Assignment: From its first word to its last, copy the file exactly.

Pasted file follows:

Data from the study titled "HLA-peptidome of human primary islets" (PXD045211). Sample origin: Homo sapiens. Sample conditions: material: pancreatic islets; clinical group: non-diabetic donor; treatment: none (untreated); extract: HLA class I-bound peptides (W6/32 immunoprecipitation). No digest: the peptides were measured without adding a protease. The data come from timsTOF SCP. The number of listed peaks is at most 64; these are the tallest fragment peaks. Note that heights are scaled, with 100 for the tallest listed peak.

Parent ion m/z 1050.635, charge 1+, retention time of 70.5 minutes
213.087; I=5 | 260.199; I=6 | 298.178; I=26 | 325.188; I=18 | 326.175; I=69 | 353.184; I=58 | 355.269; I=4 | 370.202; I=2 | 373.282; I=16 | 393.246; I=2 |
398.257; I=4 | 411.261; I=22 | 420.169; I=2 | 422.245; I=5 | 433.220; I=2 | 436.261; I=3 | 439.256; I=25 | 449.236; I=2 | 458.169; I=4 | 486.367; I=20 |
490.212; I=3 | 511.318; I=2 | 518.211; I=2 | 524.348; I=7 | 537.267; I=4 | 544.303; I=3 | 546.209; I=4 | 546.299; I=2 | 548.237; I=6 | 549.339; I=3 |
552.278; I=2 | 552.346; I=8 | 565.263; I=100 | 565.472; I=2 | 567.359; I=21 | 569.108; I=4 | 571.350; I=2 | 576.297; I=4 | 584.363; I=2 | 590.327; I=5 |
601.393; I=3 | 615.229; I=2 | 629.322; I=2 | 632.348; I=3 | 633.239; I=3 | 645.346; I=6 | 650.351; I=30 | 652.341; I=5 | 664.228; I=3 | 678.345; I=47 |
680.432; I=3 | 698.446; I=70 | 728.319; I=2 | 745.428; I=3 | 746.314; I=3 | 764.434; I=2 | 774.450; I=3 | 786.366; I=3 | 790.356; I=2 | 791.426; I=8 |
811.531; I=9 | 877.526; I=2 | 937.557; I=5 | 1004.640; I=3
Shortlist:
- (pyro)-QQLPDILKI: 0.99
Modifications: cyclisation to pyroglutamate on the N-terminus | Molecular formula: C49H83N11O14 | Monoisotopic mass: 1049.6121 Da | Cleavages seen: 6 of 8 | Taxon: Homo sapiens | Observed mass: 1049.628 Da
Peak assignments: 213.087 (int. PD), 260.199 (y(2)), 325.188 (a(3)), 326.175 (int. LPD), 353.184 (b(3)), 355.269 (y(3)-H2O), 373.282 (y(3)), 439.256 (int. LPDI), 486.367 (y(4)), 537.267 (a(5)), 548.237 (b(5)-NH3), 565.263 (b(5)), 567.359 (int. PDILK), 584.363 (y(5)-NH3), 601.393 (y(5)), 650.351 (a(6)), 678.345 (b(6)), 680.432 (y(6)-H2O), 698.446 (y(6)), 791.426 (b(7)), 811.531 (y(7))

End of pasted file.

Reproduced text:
Data from the study titled "HLA-peptidome of human primary islets" (PXD045211). Sample origin: Homo sapiens. Sample conditions: material: pancreatic islets; clinical group: non-diabetic donor; treatment: none (untreated); extract: HLA class I-bound peptides (W6/32 immunoprecipitation). No digest: the peptides were measured without adding a protease. The data come from timsTOF SCP. The number of listed peaks is at most 64; these are the tallest fragment peaks. Note that heights are scaled, with 100 for the tallest listed peak.

Parent ion m/z 1050.635, charge 1+, retention time of 70.5 minutes
213.087; I=5 | 260.199; I=6 | 298.178; I=26 | 325.188; I=18 | 326.175; I=69 | 353.184; I=58 | 355.269; I=4 | 370.202; I=2 | 373.282; I=16 | 393.246; I=2 |
398.257; I=4 | 411.261; I=22 | 420.169; I=2 | 422.245; I=5 | 433.220; I=2 | 436.261; I=3 | 439.256; I=25 | 449.236; I=2 | 458.169; I=4 | 486.367; I=20 |
490.212; I=3 | 511.318; I=2 | 518.211; I=2 | 524.348; I=7 | 537.267; I=4 | 544.303; I=3 | 546.209; I=4 | 546.299; I=2 | 548.237; I=6 | 549.339; I=3 |
552.278; I=2 | 552.346; I=8 | 565.263; I=100 | 565.472; I=2 | 567.359; I=21 | 569.108; I=4 | 571.350; I=2 | 576.297; I=4 | 584.363; I=2 | 590.327; I=5 |
601.393; I=3 | 615.229; I=2 | 629.322; I=2 | 632.348; I=3 | 633.239; I=3 | 645.346; I=6 | 650.351; I=30 | 652.341; I=5 | 664.228; I=3 | 678.345; I=47 |
680.432; I=3 | 698.446; I=70 | 728.319; I=2 | 745.428; I=3 | 746.314; I=3 | 764.434; I=2 | 774.450; I=3 | 786.366; I=3 | 790.356; I=2 | 791.426; I=8 |
811.531; I=9 | 877.526; I=2 | 937.557; I=5 | 1004.640; I=3
Shortlist:
- (pyro)-QQLPDILKI: 0.99
Modifications: cyclisation to pyroglutamate on the N-terminus | Molecular formula: C49H83N11O14 | Monoisotopic mass: 1049.6121 Da | Cleavages seen: 6 of 8 | Taxon: Homo sapiens | Observed mass: 1049.628 Da
Peak assignments: 213.087 (int. PD), 260.199 (y(2)), 325.188 (a(3)), 326.175 (int. LPD), 353.184 (b(3)), 355.269 (y(3)-H2O), 373.282 (y(3)), 439.256 (int. LPDI), 486.367 (y(4)), 537.267 (a(5)), 548.237 (b(5)-NH3), 565.263 (b(5)), 567.359 (int. PDILK), 584.363 (y(5)-NH3), 601.393 (y(5)), 650.351 (a(6)), 678.345 (b(6)), 680.432 (y(6)-H2O), 698.446 (y(6)), 791.426 (b(7)), 811.531 (y(7))